What's it cost to win an election these days? About $120 per voter. That's what analysts figured for Alaska, which had tightly contested races for governor and senator -- the costliest per capita campaigns in the 2014 midterm elections.
More money was spent on congressional races this year than ever before: $4 billion nationally. Nearly a billion dollars was spent on TV advertising alone, and half of that was spent in just 10 Senate races. The three costliest Senate races this season were North Carolina, where both candidates spent $113 million; Colorado, where $100 million was spent; and Iowa, $85 million.
As worrying as the amount of money is its source. In the battleground states, where one party -- usually the Democrats this election cycle -- was vulnerable, outside groups outspent the campaigns themselves. For example, of the 87,800 political ads that ran in Kentucky this year for all campaigns, one in seven was from a single group, Kentucky Opportunity Coalition, which favored the eventual winner and soon-to-be Senate majority leader, Mitch McConnell.
Kentucky Opportunity Coalition seems to exist only as a post office box in Louisville, and lists no staff or governing board on its website. (The sole name associated with the group is an adviser, Scott Jennings, who worked in the George W. Bush White House and for two of McConnell's previous campaigns.)
It is an example of rising influence of 501(c)(4) groups, so-called social welfare groups, following the Supreme Court ruling in Citizens United, which loosened campaign finance restrictions on corporations and certain nonprofits. They are no longer restricted from endorsing or opposing specific candidates. Moreover, they may raise unlimited amounts of money to fund overt political messages without having to disclose the source of their funds.
Groups like Kentucky Opportunity Coalition; Crossroads GPS, the conservative group co-founded by Karl Rove; and Organizing for Action, which is what President Barack Obama's campaign operation turned into after the 2012 election, contribute nothing discernable to "social welfare" but are seemingly bottomless pits of what has come to be called "dark money."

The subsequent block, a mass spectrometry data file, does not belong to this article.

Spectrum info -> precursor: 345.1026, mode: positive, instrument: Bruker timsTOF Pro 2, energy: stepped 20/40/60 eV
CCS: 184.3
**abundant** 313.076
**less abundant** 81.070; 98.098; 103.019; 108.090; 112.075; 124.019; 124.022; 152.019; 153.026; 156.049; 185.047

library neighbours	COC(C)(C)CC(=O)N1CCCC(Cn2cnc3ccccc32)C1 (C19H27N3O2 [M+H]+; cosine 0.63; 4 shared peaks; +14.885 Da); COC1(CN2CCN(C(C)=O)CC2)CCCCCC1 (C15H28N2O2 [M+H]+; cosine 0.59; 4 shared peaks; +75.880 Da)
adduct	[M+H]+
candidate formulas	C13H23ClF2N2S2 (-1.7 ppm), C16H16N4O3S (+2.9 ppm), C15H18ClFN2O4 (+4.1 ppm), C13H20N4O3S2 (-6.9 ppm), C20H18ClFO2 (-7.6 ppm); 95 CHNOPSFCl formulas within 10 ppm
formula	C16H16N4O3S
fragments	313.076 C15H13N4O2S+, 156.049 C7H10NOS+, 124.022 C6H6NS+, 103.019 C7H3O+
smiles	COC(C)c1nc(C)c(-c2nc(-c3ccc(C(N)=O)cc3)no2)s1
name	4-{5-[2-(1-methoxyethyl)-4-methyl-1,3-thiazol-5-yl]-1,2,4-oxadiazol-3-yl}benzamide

They may well be killing the American experiment with democracy.
In the 2010 midterms, when dark money first emerged, groups that did not have to disclose the source of their money spent $161 million, according to The New York Times. This year, such groups spent $216 million, 69 percent of that on behalf of Republicans, according to the Center for Responsive Politics.
It doesn't end with dark money. In the 2014 election, organizations that must disclose donors, like political action committees, saw an overall decrease in the number of individual donors -- about 666,000 this year compared to 817,000 in 2010 -- but a sharp rise in a new class of elite donors unfettered by previous campaign laws.
Why does that matter? Because it turns out that money is a very reliable predictor of who will win an election: This election cycle, according to the Center for Public Integrity, 94 percent of House candidates who outspent their opponents won. For the Senate, it was 82 percent. It looks increasingly easy to buy an election, and left unchecked, the United States is sliding into plutocracy.
Reportedly, ahead of the 2016 presidential elections, the Internal Revenue Service is drafting regulations that would shine some light into the dark money nonprofits or curb some of their activities, but the fate of such regulation is unclear.
Don McGahn, a former Republican chairman of the Federal Election Commission, told the Center for Public Integrity that IRS efforts would be futile. "If the IRS tries to change the rules, they're in for one hell of a fight," he said.
The fight for election reform will not be led by the politicians this system has elected. It will need a grassroots campaign led by people's groups in every precinct throughout the country.